An Objective Report on the South African Captive Breeding of Lions Industry (CBL)
The True Green Alliance (TGA) of South Africa
- The True Green Alliance is a non-government, non-profit and public benefit organisation that promotes caring for the earth and sustainable living practices throughout the societies and governments of southern Africa. It supports the sustainable use of living resources, and fosters the correct social and official government attitudes towards wildlife and its management.
- Our vision is to create a southern African (ultimately global) society that is properly informed about the principles and practices of wildlife management; that understands the wisdom of, and necessity for, the practice of sustainable utilisation of living resources (both wild and domestic) for the benefit of mankind; that supports animal welfare; and that rejects animal rights – the doctrine of which seeks to abolish all animal uses by man.
CPHC-SA, PHASA and hunting ethics
My interest in the CBL was sparked by the cataclysmic eruption that blew the South African Professional Hunting Industry apart – a process that started some two years ago; and that occurred, seemingly, because of the very existence of the CBL industry. A splinter group of the longstanding and much respected Professional Hunters Association of South Africa (PHASA) formed its own association which it called The Custodians of Professional Hunting and Conservation – South Africa (CPHC-SA). The Custodians immediately claimed the high ground stating that CPHC-SA was the only professional hunting association in South Africa that practices ‘ethical hunting’ – a stance which I could not, at the time, understand.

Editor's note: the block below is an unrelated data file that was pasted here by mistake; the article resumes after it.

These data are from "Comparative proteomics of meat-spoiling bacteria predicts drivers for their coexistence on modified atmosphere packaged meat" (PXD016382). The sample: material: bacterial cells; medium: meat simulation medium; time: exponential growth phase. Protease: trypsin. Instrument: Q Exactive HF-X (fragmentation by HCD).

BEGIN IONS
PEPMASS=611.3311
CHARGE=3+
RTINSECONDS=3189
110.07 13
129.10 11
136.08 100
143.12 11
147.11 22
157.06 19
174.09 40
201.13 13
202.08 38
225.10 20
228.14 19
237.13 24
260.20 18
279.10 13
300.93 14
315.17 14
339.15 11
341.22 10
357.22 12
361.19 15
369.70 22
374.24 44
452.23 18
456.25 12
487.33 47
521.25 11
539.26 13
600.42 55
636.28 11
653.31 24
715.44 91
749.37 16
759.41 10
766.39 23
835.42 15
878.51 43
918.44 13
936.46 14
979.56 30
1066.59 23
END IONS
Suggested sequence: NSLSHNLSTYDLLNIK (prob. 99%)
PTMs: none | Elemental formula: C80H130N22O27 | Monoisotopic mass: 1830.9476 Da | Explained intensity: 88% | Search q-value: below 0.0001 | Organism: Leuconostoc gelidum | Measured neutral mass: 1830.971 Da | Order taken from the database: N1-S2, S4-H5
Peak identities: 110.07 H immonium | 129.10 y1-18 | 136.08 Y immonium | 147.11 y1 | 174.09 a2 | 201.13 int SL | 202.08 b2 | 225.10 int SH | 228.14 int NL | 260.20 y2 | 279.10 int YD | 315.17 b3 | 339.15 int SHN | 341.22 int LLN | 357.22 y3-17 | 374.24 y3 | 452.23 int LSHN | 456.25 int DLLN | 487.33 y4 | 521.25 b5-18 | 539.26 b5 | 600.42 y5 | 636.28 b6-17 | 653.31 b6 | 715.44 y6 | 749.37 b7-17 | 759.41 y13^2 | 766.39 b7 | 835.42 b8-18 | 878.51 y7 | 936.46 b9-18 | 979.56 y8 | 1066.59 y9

Neels Geldenhuys, the owner and Chief Editor of the African Outfitter magazine, however, advised me that it was not the hunting of captive-bred lions, per se, that the Custodians had a problem with; it was the fact that the only way captive-bred lions could be hunted was by way of the put-and-take method. And they considered that put-and-take hunting was, altogether, ‘unethical’. This interpretation forced me to rethink the whole captive-bred lion-hunting issue.
NB: ‘Ethics’ is a very private issue. It is something that exists between a person and his own conscience. It concerns an individual’s personal preferences. It is what a hunter does when he is hunting alone. ‘Ethics’ cannot be equated with a written list of the norms and standards that regulate the behaviour of people in a group. So, ‘ethical hunting’ is not really the right terminology to describe this elusive social value – but I do get the Custodians point as, I am sure, most readers will do, too!
Neels has a small game ranch near Swart Ruggens in the North-West Province. On it, he has a small population of nyala – and a particularly nice trophy bull. That bull was born and raised on the ranch. It grew up on the ranch as part of a nyala family. It grew into maturity and became the dominant male; and it sired many baby nyalas. Eventually it was replaced by a stronger younger bull that denied him access to the females. So now, having passed on his genes and served his natural purpose, the older bull is surplus to the nyala population. Now is the right time, Neels told me, for that old nyala bull to be taken by a hunter. And I agree with him! THAT is how the hunting process should work. But there are many other ‘issues’ that I have had to consider, too.